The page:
Numerical risk


The Numerical risk index was developed by Sol (1990 in order to improve the prediction of fire occurrence and spread (in one overall number) in southern France (cf. Orieux index; Orieux 1974).

The Numerical risk takes air humidity, soil water reserve and wind speed into account (Sol 1990. It requires therefore daily air temperature, dew point temperature, cloud cover, wind speed and potential evapotranspiration (according to Thornthwaite 1948) as input variables.

In contrast to the Orieux index which was only suitable in summer, the Numerical risk allows for fire danger rating also in winter and spring.


The Numerical risk \(RN\) 'is calculated as follows (Sol 1990):


where \(FH\) is false relative humidity, \(WRF\) the soil water reserve factor, \(WF\) the wind factor, and \(RSF\) the rate of spread correction factor.

\(FH\) is calculated as follows:


where \( e_{s}(T_{dew})\) is the saturation vapor pressure [hPa] at the dew point temperature [°C], and \( e_{s}(T_{soil})\) the saturation vapor pressure [hPa] at the soil (litter) temperature [°C]. The formula of saturation vapor pressure at temperature \(T\) can be found on the page concerning the vapor pressure deficit. NB: The saturation vapor pressure based on this formula has to be multiplied by 10 in order to be expressed in hPa.

The \(T_{soil}\) is derived as follows (temperature at the soil or litter temperature) (Camia & Bovio 2000):

\[ T_{soil}= \begin{cases} 0.874\cdot{T}-0.189\cdot{U}+21.38, & \mbox{for }Cc\leqslant{2} \\ &\\ 1.36\cdot{T}-1.422\cdot{Cc}-0.22\cdot{T_{dew}}+13.42, & \mbox{for }Cc\geqslant{3} \\ \end{cases} \]

where \(T\) is air temperature [°C], \(U\) wind speed [km/h], \(Cc\) cloud cover [Okta], and \(T_{dew}\) dew point temperature [°C].

The soil water reserve factor \(WRF\) is calculated as follows:

\[WRF=3+2\cdot{\tanh \bigg(\dfrac{r-50}{25}}\bigg)\]

where \(\mathrm{tanh}\) is the hyperbolic tangent and \(r\) the soil water reserve [mm] according to the Orieux (1974) definition (cf. Orieux index).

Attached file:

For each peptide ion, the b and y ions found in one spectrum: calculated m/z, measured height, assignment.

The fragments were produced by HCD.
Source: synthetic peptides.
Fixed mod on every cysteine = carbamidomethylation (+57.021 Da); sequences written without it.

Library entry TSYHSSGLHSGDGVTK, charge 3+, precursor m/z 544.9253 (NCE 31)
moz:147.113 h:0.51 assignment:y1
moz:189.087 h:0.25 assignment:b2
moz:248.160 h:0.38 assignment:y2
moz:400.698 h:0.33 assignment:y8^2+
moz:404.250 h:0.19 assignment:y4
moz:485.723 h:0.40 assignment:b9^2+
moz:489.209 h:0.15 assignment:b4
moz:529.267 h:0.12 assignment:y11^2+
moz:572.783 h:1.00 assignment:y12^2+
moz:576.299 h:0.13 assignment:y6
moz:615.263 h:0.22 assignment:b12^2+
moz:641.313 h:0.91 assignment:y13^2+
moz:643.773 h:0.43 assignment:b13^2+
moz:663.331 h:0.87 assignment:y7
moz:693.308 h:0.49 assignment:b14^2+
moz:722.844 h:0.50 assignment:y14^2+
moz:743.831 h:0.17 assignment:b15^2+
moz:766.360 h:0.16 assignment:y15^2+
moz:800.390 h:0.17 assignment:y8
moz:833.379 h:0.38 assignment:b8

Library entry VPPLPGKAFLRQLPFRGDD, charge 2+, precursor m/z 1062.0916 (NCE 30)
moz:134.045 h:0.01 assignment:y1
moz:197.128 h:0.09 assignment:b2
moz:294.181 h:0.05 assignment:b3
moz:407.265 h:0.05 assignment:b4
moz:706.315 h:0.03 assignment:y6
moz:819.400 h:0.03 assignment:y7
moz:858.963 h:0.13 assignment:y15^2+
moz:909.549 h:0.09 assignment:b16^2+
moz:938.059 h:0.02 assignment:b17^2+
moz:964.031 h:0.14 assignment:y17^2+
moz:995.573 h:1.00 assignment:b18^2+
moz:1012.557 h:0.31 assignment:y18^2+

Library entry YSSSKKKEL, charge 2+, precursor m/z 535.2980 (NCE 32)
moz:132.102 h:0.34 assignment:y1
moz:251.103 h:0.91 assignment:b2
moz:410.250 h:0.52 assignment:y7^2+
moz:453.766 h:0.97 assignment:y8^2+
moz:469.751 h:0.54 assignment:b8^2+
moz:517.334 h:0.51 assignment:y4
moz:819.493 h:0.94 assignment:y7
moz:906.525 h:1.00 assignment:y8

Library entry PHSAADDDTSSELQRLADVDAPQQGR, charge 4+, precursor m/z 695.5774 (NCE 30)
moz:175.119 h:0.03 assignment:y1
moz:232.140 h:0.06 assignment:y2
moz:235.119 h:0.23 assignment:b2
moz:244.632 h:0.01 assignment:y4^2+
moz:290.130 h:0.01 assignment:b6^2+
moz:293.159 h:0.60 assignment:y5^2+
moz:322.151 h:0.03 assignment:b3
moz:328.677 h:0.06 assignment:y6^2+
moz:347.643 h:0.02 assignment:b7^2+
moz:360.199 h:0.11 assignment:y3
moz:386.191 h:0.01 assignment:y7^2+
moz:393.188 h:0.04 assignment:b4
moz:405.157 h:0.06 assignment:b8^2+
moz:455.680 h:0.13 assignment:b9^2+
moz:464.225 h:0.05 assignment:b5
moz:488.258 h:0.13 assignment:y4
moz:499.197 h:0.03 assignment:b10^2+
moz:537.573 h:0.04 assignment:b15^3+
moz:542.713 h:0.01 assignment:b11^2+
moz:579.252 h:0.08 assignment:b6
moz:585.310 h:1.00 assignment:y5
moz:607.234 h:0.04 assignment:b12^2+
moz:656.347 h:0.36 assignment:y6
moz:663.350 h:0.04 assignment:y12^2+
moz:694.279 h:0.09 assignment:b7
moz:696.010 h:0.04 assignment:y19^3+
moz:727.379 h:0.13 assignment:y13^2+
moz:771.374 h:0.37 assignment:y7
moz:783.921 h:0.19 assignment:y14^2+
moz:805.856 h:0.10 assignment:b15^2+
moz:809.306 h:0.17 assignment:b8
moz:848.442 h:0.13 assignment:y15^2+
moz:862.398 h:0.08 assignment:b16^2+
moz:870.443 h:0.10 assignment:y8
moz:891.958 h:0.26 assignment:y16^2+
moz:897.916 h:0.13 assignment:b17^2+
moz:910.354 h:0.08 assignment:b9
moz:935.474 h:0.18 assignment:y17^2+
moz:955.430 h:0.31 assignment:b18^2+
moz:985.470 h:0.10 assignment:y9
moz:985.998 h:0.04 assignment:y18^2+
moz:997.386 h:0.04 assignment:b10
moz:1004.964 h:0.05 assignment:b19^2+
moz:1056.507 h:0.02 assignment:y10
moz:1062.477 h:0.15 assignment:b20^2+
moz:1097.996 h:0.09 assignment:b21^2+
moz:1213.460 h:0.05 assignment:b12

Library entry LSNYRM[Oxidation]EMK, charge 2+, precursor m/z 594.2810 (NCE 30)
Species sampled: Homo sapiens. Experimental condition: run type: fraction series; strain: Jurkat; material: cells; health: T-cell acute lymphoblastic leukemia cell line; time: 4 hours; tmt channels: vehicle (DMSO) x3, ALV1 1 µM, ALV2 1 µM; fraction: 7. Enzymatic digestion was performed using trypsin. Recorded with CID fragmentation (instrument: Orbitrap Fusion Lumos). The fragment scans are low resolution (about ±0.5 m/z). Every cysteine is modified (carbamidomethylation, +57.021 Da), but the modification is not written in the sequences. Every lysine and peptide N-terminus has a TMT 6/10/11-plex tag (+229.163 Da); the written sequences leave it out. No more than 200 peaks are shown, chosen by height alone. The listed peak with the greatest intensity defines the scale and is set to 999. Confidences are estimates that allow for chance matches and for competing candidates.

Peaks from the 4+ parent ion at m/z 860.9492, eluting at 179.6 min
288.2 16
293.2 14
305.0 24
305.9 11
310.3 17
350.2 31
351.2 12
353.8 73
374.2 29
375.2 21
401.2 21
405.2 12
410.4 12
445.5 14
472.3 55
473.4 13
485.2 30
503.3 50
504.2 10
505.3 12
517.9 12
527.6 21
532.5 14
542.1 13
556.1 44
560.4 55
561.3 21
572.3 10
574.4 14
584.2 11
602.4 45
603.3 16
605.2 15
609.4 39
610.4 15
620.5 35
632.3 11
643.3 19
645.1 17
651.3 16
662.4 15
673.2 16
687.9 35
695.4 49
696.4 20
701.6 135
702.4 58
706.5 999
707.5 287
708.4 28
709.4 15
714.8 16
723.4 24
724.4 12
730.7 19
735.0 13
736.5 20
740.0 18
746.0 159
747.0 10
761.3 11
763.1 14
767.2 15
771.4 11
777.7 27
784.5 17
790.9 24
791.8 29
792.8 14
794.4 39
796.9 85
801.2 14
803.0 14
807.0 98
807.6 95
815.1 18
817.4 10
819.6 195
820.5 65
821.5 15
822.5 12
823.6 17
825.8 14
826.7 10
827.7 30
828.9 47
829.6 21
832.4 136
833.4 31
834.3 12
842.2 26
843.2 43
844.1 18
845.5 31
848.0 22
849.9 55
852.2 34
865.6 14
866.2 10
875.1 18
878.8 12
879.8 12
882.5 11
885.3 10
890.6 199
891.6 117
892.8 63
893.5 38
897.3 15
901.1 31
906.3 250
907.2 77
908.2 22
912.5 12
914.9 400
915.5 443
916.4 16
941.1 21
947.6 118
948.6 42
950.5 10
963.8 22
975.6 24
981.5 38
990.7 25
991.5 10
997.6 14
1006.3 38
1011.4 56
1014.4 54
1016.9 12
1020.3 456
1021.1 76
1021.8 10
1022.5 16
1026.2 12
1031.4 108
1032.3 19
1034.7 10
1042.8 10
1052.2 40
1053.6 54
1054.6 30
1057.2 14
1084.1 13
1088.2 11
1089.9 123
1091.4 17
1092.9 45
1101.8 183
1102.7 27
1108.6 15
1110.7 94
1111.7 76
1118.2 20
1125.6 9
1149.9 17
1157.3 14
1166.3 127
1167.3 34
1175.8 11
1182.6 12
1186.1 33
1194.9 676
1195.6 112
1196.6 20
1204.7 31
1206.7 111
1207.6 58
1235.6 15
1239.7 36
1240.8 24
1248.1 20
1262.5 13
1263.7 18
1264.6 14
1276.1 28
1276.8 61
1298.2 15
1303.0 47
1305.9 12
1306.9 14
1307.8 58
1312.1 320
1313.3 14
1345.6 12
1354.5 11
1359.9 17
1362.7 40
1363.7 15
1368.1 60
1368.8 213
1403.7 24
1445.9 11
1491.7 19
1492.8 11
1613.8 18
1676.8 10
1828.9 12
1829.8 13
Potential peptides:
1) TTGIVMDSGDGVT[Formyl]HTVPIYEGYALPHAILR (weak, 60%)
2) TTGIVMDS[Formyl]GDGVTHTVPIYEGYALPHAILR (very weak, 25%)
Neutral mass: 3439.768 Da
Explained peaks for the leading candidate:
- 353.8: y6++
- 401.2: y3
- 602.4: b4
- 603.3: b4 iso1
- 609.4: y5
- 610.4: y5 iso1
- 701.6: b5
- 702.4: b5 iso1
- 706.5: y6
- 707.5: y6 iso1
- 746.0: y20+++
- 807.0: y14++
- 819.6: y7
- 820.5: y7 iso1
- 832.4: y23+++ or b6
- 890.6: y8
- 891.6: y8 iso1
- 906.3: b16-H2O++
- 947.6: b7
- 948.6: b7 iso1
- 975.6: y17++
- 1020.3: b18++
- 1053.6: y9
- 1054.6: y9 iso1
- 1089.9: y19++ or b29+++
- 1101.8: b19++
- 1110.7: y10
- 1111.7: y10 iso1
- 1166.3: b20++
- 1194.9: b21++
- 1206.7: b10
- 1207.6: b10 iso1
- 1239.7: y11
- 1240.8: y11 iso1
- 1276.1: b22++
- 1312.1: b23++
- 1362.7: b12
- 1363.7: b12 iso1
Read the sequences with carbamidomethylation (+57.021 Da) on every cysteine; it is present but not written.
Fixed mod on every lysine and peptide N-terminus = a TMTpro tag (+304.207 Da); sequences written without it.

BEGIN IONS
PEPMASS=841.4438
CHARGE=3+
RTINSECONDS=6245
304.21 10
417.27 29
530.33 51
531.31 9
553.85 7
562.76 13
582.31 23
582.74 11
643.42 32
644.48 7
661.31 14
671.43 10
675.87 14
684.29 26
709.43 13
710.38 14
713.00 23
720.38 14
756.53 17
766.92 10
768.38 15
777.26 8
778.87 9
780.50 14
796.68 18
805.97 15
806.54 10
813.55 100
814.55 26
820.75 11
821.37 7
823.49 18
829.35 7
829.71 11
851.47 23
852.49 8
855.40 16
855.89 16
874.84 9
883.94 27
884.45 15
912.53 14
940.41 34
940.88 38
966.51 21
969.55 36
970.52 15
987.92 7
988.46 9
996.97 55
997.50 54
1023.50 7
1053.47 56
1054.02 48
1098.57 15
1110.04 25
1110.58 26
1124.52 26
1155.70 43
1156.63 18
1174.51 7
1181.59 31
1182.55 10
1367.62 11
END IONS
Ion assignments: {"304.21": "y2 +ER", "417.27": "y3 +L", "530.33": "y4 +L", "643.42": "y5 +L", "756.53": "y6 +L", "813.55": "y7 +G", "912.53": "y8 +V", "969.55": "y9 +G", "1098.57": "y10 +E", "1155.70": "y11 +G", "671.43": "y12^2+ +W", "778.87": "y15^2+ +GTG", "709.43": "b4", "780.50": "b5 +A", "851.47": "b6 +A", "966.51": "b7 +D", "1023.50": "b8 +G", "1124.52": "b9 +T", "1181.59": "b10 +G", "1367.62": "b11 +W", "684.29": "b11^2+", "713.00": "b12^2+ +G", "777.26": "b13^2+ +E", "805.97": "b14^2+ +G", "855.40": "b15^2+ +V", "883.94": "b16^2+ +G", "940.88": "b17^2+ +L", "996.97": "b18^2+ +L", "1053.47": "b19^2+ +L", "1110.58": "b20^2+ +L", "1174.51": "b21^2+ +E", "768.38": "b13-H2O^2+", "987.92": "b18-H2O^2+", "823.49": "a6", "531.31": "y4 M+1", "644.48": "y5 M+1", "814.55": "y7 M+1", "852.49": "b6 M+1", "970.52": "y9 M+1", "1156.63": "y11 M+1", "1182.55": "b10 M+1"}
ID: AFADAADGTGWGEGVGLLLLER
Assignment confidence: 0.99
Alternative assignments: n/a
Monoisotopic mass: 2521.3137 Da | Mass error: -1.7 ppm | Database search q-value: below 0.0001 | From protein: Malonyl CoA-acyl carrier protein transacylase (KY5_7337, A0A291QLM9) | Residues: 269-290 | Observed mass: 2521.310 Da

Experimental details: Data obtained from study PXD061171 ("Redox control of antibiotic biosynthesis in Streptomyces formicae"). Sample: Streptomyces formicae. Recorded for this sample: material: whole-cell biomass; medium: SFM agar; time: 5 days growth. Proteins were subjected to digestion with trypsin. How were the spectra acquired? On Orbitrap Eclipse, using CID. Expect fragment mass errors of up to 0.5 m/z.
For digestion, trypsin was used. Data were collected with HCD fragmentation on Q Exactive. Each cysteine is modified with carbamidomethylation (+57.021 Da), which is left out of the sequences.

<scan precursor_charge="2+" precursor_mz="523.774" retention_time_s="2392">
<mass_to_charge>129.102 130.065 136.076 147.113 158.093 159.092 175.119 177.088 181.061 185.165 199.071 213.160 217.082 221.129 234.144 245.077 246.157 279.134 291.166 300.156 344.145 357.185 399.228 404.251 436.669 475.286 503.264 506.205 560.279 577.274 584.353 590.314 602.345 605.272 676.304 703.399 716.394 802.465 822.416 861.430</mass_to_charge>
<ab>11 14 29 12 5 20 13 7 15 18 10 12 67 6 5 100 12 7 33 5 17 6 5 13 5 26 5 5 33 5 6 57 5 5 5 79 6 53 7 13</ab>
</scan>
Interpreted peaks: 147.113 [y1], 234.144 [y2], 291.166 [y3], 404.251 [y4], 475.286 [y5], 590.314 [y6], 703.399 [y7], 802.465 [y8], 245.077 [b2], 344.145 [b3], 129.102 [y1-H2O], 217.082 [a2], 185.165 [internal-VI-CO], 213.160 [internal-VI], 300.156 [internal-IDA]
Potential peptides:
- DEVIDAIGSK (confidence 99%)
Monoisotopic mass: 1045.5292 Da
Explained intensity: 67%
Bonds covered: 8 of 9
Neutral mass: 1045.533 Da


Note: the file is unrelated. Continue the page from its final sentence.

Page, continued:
The wind factor \(WF\) is calculated as follows:

\[WF=3+3\cdot\tanh \bigg(\dfrac{45-U}{50}\bigg)\]

The rate of spread correction factor \(RSF\) is determined as follows:

\[ RSF= \begin{cases} -3, & \mbox{for }ROS\leqslant{600} \\ &\\ 0, & \mbox{for }600 < ROS < 1000 \\ &\\ 2, & \mbox{for }ROS\geqslant{1000} \\ \end{cases} \]

where \(ROS\), the rate of spread [m/h], is calculated as follows:

\[ROS=180\cdot e^{ T\cdot{1714}}\cdot\tanh \bigg(\dfrac{100-r}{150}\bigg)\cdot\Bigg\{1+2\cdot\bigg(0.8483+\tanh \bigg(\dfrac{U}{30}-1.25\bigg)\bigg)\Bigg\}\]

NB1: In Camia & Bovio (2000), the exponent \(T\cdot1714\) of the exponential function in the \(ROS\) equation is written \(T\cdot{0.06}\)

NB2: If the Numerical risk is calculated in winter or spring, the value of the soil water reserve \(r\) has to be set to 45 [mm].

The Numerical risk could also be calculated on a hourly basis. However the water reserve \(r\) is only calculated on a daily basis.

According to the conditions for the Orieux index, the computation should started when the water reserve \(r\) is saturated (150 [mm]), as e.g. after strong rainfall. The value of \(r\) is then set to 150.

Index interpretation

The Numerical risk has to be interpreted as follows:

Index values Interpretation
< 10 low fire danger
10 -15 high fire danger
15 -20 very high fire danger


Original publication:
Sol (1990)

Other publications:
Thornthwaite (1948)
Orieux (1974)
Camia & Bovio (2000)